- Reach – How many customers or prospects would a feature/ development engage?
- Impact – What is the outcome/ results of a build? Would this drive engagement – feature/ user adoption? Drive revenue?
- Confidence – How likely would development have the effect on reach and impact?
- Effort – How many total man-hours/ weeks/ months would this development take? Remember to include hours for each resource across functions (i.e. product, front-end, back-end).
Intercom suggests teams add bands of scores to quantify each factor as best as possible. For example, to understand the factor of Impact, scoring can follow: “3 for ‘massive impact’, 2 for ‘high’, 1 for ‘medium’, 0.5 for ‘low’, and finally 0.25 for ‘minimal’”.
- Most folks enjoy the creation of new ideas, not necessarily incremental improvements to existing features/ product(s).
- Development can take on the personal interests rather than based on the impact and influence of another.
- As a partof the shield to guard against the “Next Feature Fallacy” where the idea that “this” new feature will improve traction, sales, etc.
- To align cross-functional teams on not only the impact, but the efforts required by all to produce XYZ changes.
Really, the key is being able to optimize for value based on limited resources. Product prioritization requires objective measuring to ensure the most valuable product, and thus company, is created.
- When a bodybuilder is working out in the gym.
- When a marketer launching or in the middle of a campaign push.
- When a singer is on stage.
An interim then, is the in-between period between workouts at the gym, marketing campaigns, or on-stage during concerts. Interims are when desire shines greatest. This is where success is created.
There’s a Greek parable I heard recently from a VP of Sales about the Hedgehog Concept. The parable goes, “The fox knows many things, but the hedgehog knows one big thing.”
|Copyright © 2001 Jim Collins. Originally published in the book “Good to Great: Why Some Companies Make the Leap… And Others Don’t.” Image source: https://www.mindtools.com/media/Diagrams/Hedgehog-Concept.jpg|
|Chief Marketing Technologist Blog, May 2017. Image source: https://cdn.chiefmartec.com/wp-content/uploads/2017/05/marketing_technology_landscape_2017_thumb.jpg|
- The stage of the startup can influence the roles available. Generally, company growth can be split into a handful of stages — early, growth, and maturity. Early-stage companies are still figuring out product-market fit. They can change direction very quickly. Growth-stage companies are starting to optimize for scale. Here, roles are less “wear many hats” and more “this particular hat”. Mature companies go even finer with roles (sub-functions). As a prospect considers a role at a company, s/he needs to realize the agility that may be required. After all, most folks who ask about startups mention their interest to do many things.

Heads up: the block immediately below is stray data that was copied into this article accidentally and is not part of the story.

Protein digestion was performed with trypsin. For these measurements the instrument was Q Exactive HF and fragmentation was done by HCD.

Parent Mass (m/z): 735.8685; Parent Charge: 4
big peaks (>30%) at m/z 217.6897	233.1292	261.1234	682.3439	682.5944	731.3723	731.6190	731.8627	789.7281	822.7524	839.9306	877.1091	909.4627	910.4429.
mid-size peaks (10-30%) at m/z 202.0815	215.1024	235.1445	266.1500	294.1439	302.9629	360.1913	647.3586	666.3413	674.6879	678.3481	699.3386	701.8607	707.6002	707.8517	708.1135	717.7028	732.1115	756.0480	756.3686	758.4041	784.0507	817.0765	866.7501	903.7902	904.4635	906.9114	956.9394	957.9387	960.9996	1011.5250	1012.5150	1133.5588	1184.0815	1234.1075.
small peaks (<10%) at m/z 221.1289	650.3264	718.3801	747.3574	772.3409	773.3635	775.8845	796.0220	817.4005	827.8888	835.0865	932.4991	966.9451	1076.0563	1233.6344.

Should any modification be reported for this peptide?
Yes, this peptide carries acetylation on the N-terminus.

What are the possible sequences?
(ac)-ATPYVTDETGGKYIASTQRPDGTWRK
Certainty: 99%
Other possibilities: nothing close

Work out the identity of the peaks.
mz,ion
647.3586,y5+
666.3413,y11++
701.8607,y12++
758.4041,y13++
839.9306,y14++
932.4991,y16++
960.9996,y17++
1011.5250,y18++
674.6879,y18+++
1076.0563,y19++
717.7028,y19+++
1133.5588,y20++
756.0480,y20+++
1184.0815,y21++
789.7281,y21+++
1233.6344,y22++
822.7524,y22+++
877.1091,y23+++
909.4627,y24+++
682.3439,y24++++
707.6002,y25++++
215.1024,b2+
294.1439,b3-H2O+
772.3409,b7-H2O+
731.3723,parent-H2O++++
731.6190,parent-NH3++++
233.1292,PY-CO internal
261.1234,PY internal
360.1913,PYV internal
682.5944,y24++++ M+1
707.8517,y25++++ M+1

- How much funding has been raised — number of raises, how much, how many investors. Investors are pouring money into some companies to get in on potentially lucrative gains. Venture capitalists (VCs) are hoping to make up for that one big win in 20 companies invested to cover the fund and make significant returns. The more money, the more rounds of raise, the more investors mean the more pressure and expectations there are for timely returns. This pressure is put onto the executive team which will continue to flow down to every position of the company.
- … about money raised, think about what the goal of the company and its shareholders may be. Is the goal to create a company that lasts and stays private (rare in the tech startup world)? Have a liquidation event (most common desired state, i.e. acquired by another firm)? Go public via an IPO? Whatever the strategy of the company is in funding, consider what the possible outcomes may be 2, 3, 5, or even 10 years down the road.
- Again, what are you really after? Clayton Christensen, author of How Will You Measure Your Life, developed the Jobs-To-Be-Done Framework. He posits that everything we do or have has some purpose in life… a “job to be done”. In this way, what is the job the literal “job” should provide? Is it just money? Is it some fulfillment? Is it a place to meet friends? A startup is a company that provides goods or services to drive shareholder value. A corporation is no different – they’re all companies. How one startup executes its vision can be different from any other startup. This applies to large corporations as well. Thus, maybe what one is looking for is less about “startup” or size of company as much as it is purpose and vision or role.
Think about it. What’s your vision for yourself? How does your right-now fit into that vision? What does a startup offer that a large corporation may not? Or vice verse.